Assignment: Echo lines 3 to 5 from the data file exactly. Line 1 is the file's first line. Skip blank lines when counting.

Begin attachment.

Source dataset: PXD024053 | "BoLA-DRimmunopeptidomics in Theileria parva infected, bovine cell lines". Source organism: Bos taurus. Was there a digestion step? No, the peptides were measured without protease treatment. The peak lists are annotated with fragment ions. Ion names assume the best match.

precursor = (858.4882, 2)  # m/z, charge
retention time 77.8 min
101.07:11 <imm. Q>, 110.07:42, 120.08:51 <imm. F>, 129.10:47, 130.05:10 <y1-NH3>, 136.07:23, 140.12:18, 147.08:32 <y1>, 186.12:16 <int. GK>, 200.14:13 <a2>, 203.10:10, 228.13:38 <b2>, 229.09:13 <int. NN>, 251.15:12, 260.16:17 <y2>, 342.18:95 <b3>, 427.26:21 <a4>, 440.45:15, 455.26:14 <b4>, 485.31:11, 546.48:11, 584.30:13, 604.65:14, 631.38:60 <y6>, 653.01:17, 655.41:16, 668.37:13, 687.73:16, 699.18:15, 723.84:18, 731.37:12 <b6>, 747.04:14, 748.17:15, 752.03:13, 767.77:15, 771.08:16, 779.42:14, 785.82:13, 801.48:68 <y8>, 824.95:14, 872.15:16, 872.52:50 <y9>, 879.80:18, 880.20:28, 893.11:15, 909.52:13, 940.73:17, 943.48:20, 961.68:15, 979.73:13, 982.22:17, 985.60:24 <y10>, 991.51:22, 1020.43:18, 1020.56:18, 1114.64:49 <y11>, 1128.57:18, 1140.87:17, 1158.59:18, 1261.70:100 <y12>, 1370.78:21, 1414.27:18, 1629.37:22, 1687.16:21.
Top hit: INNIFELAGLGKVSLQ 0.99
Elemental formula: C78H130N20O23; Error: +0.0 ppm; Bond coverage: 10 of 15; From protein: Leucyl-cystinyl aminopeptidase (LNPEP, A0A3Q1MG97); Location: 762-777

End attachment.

retention time 77.8 min
101.07:11 <imm. Q>, 110.07:42, 120.08:51 <imm. F>, 129.10:47, 130.05:10 <y1-NH3>, 136.07:23, 140.12:18, 147.08:32 <y1>, 186.12:16 <int. GK>, 200.14:13 <a2>, 203.10:10, 228.13:38 <b2>, 229.09:13 <int. NN>, 251.15:12, 260.16:17 <y2>, 342.18:95 <b3>, 427.26:21 <a4>, 440.45:15, 455.26:14 <b4>, 485.31:11, 546.48:11, 584.30:13, 604.65:14, 631.38:60 <y6>, 653.01:17, 655.41:16, 668.37:13, 687.73:16, 699.18:15, 723.84:18, 731.37:12 <b6>, 747.04:14, 748.17:15, 752.03:13, 767.77:15, 771.08:16, 779.42:14, 785.82:13, 801.48:68 <y8>, 824.95:14, 872.15:16, 872.52:50 <y9>, 879.80:18, 880.20:28, 893.11:15, 909.52:13, 940.73:17, 943.48:20, 961.68:15, 979.73:13, 982.22:17, 985.60:24 <y10>, 991.51:22, 1020.43:18, 1020.56:18, 1114.64:49 <y11>, 1128.57:18, 1140.87:17, 1158.59:18, 1261.70:100 <y12>, 1370.78:21, 1414.27:18, 1629.37:22, 1687.16:21.
Top hit: INNIFELAGLGKVSLQ 0.99